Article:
An interesting study on the return on investment from implementing an electronic health record (EHR) appears In the March 2013 issue of Health Affairs. Based on survey data from 49 community practices that participated in the Massachusetts eHealth Collaborative, the authors found that the average physician has lost $43,743 over five years with just 27 percent of practices achieving a positive ROI. Among practices with 1-5 physicians, the average loss was even higher at over $50,000. The findings are based on the purchase of various commercial EHR systems but none were Hello Health.
The results tell a disturbing story when we consider the financial challenges already facing primary care practices.
First, let’s start with the cost picture. The primary cost savings were from lower paper medical record costs, with 55 percent of practices reporting such savings. Forty-five percent reported lower dictation expenses and 27 percent lower billing services expenses. Offsetting cost savings for 22 percent of practices were higher physician costs related to more time spent using the EHR compared to time devoted to a paper-based system.
How about revenue? Primarily revenue gains came from improved efficiencies that resulted in shorter patient visits and higher patient volume. A Faustian trade-off? Eighteen percent of practices reported higher reimbursements because of improved billing and more accurate coding facilitated by an EHR.
Characteristics of positive ROI practices were the ability to reduce outsourced dictation and billing services and support staff by either eliminating positions or reducing hours. The average ROI for practices with a positive ROI was a significant $170,503 over five years.
The report does not spend a lot of time discussing a fundamental driver of all the ROI data – the cost of the EHR in the first place. The average cost for hardware, software and implementation costs was an astounding $130,822 for all practices, and even among the positive ROI practices the cost exceeded $95,000.
Consider the impact of a free EHR. We wipe out the $130,822 average cost that craters the ROI for a practice from the outset.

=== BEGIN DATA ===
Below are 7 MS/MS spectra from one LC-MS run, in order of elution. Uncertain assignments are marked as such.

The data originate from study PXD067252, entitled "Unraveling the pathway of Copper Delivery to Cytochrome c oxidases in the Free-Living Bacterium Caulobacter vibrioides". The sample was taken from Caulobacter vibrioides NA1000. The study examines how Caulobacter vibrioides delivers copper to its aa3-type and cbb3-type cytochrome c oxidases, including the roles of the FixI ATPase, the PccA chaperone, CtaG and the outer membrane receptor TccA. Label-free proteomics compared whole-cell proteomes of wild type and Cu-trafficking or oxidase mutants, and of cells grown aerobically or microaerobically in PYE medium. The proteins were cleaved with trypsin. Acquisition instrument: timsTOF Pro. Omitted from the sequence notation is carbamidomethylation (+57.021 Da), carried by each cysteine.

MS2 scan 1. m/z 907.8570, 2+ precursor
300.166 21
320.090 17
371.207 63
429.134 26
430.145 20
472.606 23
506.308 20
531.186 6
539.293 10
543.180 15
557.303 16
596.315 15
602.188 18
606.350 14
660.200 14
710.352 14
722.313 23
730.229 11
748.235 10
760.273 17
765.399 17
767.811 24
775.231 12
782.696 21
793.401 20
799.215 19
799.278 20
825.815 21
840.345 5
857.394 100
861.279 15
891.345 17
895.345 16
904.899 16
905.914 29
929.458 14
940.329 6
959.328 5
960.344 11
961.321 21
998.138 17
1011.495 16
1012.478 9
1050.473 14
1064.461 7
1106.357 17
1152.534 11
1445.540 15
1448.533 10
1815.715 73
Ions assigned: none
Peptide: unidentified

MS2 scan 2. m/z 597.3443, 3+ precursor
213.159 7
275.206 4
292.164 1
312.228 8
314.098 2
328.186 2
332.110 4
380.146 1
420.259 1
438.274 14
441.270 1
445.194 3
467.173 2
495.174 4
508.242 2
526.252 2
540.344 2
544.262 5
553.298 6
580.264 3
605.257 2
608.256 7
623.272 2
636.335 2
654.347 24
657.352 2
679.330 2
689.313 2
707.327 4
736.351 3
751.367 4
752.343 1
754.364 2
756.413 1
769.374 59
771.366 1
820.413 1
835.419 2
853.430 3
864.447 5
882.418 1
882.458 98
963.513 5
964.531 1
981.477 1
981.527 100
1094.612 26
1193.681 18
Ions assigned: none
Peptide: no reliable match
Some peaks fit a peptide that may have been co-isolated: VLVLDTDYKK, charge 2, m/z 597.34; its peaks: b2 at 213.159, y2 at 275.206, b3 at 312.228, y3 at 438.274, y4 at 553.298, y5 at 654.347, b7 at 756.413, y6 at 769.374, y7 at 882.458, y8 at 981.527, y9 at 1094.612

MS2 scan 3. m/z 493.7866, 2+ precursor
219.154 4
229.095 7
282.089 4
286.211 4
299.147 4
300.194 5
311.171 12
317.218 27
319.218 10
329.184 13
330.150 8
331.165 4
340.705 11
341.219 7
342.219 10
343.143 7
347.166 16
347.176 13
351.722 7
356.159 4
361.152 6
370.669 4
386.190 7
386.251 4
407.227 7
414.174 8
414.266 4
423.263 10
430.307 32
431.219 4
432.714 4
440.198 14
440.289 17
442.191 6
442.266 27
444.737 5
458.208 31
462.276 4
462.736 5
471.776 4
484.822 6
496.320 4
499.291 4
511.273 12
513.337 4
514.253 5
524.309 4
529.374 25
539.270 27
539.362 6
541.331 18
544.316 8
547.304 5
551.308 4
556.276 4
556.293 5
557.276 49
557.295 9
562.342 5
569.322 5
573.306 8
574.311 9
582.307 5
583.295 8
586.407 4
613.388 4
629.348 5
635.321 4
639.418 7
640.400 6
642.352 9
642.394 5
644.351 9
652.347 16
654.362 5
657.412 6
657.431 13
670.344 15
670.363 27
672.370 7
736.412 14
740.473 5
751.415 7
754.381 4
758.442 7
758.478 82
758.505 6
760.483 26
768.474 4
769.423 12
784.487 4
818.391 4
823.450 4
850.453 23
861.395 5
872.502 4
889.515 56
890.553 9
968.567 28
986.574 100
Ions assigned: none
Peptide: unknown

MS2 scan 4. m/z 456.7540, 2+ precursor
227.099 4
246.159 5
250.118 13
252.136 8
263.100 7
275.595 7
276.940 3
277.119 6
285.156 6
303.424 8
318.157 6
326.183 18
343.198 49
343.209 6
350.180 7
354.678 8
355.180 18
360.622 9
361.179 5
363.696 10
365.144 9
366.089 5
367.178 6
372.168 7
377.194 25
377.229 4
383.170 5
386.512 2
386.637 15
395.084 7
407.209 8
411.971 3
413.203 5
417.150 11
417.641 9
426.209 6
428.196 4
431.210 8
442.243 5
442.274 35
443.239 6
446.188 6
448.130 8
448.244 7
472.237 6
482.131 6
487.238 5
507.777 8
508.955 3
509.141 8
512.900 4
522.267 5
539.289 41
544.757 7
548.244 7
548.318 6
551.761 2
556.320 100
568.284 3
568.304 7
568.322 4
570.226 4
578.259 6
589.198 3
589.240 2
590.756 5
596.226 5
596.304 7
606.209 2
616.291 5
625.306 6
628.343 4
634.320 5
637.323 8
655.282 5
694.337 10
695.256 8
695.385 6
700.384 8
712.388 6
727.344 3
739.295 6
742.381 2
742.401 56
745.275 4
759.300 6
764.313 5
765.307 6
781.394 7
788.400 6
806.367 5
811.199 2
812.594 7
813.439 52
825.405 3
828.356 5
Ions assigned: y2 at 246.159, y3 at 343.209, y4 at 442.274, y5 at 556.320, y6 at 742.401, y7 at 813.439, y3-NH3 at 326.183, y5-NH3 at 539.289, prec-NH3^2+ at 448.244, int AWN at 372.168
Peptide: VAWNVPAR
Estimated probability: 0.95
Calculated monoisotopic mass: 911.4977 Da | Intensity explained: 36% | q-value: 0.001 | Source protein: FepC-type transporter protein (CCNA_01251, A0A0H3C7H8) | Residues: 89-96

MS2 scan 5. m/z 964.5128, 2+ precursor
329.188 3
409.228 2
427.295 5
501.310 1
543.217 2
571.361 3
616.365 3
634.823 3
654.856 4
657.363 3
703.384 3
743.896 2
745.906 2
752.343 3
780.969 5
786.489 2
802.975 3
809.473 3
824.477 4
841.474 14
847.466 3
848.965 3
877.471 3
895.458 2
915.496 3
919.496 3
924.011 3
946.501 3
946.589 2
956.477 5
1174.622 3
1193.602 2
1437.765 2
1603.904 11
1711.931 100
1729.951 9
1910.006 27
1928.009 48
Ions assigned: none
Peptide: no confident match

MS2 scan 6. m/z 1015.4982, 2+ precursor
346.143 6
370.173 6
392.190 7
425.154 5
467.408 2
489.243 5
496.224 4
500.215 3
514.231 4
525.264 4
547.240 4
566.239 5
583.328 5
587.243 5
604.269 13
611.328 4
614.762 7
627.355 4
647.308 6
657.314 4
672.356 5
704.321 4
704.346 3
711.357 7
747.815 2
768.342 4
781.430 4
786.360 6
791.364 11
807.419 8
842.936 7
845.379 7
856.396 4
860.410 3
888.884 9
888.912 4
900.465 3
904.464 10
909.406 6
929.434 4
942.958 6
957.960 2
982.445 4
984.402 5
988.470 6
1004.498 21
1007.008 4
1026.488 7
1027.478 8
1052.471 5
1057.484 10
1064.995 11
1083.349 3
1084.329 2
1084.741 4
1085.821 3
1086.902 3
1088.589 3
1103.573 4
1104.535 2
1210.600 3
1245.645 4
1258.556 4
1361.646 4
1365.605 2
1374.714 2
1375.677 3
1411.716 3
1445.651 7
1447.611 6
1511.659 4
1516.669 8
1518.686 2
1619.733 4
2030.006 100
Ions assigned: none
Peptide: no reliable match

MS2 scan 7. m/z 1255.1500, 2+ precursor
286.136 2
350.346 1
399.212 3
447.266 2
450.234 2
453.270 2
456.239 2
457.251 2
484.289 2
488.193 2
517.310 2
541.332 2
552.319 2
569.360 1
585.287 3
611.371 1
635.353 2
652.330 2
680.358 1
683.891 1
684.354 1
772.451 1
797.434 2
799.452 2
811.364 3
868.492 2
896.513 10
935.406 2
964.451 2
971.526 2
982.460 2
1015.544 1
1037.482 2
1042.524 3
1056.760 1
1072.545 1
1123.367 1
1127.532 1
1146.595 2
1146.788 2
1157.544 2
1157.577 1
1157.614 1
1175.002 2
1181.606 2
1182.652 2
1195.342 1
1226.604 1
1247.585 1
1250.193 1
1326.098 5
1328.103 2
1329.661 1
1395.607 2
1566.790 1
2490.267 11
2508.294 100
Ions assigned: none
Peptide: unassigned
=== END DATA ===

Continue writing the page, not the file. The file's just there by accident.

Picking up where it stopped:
Now consider the impact of a revenue-generating EHR. Add a new line of revenue opportunity from patient subscriptions. For a practice with 500 subscribing patients, this will generate over $12,000 in recurring revenue each year. Add a new line of revenue for secure online video visits. At a rate of just 2 such visits per week at $60 per visit, a physician can generate a further $6,000. Add a new line of revenue for getting paid for medical record requests through RapidRecords. This can be thousands more in revenue a year. And the daily volume of patients did not increase to achieve this income growth, helping the quality of life for an already overworked physician.
So what does this all mean?
Clearly “mileage will vary” based on a practice’s unique circumstances but the potential for a vastly improved financial outlook is available to practices that adopt a free and a revenue-generating EHR. Among Hello Health customers, the average cost for software is $0, nada, null. Every practice has generated patient subscription revenue. Many have generated incremental revenue from leveraging the platform’s capacity to deliver secure virtual visits at a price they determine and at no additional cost. Many more are leveraging the ability to get paid for more of the work they do every day.
Fiscally speaking taking the “I” out of “ROI” and bringing more to the “R” does more than turn “ROI” on its head. It transforms an electronic health record to an electronic health return for primary care practices.